SOUTHAMPTON, 29-Nov-2016 — /EuropaWire/ — Researchers at the University of Southampton have engineered cells with a ‘built-in genetic circuit’ that produces a molecule that inhibits the ability of tumours to survive and grow in their low oxygen environment.
The genetic circuit produces the machinery necessary for the production of a compound that inhibits a protein which has a significant and critical role in the growth and survival of cancer cells. This results in the cancer cells being unable to survive in the low oxygen, low nutrient tumour micro-environment.
As tumours develop and grow, they rapidly outstrip the supply of oxygen delivered by existing blood vessels. This results in cancer cells needing to adapt to low oxygen environment.
To enable them to survive, adapt and grow in the low-oxygen or ‘hypoxic’ environments, tumours contain increased levels of a protein called Hypoxia-inducible factor 1 (HIF-1). HIF-1 senses reduced oxygen levels and triggers many changes in cellular function, including a changed metabolism and sending signals for the formation of new blood vessels. It is thought that tumours primarily hijack the function of this protein (HIF-1) to survival and grow.
Professor Ali Tavassoli, who led the study with colleague Dr. Ishna Mistry, explains: “In an effort to better understand the role of HIF-1 in cancer, and to demonstrate the potential for inhibiting this protein in cancer therapy, we engineered a human cell line with an additional genetic circuit that produces the HIF-1 inhibiting molecule when placed in a hypoxic environment.
“We’ve been able to show that the engineered cells produce the HIF-1 inhibitor, and this molecule goes on to inhibit HIF-1 function in cells, limiting the ability of these cells to survive and grow in a nutrient-limited environment as expected.
“In a wider sense, we have given these engineered cells the ability to fight back – to stop a key protein from functioning in cancer cells. This opens up the possibility for the production and use of sentinel circuits, which produce other bioactive compounds in response to environmental or cellular changes, to target a range of diseases including cancer.”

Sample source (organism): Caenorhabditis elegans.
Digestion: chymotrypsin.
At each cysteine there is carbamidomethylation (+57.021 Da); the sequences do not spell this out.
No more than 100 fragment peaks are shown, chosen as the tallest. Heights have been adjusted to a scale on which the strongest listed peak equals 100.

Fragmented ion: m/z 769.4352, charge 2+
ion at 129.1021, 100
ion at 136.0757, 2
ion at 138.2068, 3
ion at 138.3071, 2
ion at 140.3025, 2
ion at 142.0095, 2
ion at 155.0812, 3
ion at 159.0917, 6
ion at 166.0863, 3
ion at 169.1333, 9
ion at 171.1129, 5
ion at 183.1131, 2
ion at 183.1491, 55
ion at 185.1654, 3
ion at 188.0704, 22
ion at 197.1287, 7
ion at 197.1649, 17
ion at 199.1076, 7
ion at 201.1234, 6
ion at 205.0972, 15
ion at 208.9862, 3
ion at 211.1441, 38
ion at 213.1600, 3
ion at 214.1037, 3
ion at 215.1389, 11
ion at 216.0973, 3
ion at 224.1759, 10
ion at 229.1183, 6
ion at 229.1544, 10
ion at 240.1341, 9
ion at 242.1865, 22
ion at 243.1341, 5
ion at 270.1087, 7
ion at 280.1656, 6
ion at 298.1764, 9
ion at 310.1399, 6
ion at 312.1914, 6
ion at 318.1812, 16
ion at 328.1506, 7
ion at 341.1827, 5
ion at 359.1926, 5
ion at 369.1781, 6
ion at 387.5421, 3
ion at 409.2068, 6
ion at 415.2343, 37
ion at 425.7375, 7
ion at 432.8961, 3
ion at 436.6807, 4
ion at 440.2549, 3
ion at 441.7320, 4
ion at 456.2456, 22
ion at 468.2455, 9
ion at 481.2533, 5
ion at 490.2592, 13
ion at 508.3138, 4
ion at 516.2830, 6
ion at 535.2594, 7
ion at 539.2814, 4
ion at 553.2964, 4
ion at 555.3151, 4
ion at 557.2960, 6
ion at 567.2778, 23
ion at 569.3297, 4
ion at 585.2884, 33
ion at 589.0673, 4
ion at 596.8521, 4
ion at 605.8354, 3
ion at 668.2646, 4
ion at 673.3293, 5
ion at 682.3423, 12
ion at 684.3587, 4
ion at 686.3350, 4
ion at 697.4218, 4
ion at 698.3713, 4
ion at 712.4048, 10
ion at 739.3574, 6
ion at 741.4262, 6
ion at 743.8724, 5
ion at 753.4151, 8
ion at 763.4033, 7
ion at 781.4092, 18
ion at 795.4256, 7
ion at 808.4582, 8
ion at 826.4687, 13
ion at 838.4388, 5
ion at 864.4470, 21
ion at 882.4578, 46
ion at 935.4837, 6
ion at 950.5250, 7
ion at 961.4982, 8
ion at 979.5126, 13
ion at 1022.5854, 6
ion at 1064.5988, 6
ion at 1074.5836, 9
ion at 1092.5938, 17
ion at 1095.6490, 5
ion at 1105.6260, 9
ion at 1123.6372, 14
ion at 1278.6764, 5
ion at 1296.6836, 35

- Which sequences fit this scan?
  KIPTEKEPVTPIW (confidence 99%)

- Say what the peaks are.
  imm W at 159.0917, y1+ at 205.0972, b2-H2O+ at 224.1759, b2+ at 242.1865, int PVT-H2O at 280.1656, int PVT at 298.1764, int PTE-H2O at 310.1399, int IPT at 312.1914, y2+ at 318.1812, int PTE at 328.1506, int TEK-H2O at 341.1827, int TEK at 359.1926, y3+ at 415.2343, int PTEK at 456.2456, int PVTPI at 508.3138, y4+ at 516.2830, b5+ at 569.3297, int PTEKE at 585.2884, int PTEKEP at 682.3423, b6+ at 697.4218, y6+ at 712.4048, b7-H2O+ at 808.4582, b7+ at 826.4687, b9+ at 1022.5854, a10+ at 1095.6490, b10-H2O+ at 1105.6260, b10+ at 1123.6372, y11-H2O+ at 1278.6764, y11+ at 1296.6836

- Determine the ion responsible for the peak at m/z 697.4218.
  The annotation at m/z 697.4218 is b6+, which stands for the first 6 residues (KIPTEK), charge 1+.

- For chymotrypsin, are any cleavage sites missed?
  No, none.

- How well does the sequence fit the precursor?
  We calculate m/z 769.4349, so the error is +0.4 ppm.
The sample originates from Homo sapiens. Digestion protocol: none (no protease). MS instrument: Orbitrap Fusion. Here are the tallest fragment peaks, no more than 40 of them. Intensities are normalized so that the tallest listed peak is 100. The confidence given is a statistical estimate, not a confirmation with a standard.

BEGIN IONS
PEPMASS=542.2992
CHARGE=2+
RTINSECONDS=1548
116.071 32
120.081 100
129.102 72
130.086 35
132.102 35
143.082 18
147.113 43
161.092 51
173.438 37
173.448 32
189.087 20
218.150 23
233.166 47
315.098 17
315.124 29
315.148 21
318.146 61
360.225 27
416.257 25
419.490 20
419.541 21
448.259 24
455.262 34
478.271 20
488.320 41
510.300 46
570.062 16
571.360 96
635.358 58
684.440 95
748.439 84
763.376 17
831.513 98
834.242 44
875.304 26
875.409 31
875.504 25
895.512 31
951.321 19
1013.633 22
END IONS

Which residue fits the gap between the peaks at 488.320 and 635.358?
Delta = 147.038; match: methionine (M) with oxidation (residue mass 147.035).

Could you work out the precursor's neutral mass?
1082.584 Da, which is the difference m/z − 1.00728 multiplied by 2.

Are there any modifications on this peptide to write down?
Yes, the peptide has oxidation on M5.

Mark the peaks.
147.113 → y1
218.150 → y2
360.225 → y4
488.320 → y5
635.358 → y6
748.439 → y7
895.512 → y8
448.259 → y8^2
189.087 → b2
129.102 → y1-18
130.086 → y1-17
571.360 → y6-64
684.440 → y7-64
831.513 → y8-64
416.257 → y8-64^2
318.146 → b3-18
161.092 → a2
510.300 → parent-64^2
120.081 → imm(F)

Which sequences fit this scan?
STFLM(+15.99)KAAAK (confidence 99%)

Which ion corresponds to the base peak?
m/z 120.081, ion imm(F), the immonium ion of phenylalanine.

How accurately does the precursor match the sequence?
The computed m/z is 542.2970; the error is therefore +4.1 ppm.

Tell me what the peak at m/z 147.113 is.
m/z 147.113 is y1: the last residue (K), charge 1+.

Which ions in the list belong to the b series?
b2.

The genetic circuit is incorporated onto the chromosome of a human cell line, which encodes the protein machinery required for the production of their cyclic peptide HIF-1 inhibitor. The production of the HIF-1 inhibitor occurs in response to hypoxia in these cells. The research team demonstrated that even when produced directly in cells, this molecule still prevents the HIF-1 signalling and the associated adaptation to hypoxia in these cells.
The next step for the researchers is to demonstrate the viability of this approach to the production and delivery of an anticancer molecule in a whole tumour model system.
Professor Tavassoli adds: “The main application for this work is that it eliminates the need for the synthesis of our inhibitor, so that biologists conducting research into HIF function can easily access our molecule and hopefully discover more about the role of HIF-1 in cancer. This will also let us understand whether inhibiting HIF-1 function alone is enough to block cancer growth in relevant models. Another interesting aspect to the work is that it demonstrates the possibility of adding new machinery to human cells to enable them to make therapeutic agents in response to disease signals.”
The study, which was funded by Cancer Research UK and the Engineering and Physical Sciences Research Council, is published in the journal ACS Synthetic Biology.
SOURCE: University of Southampton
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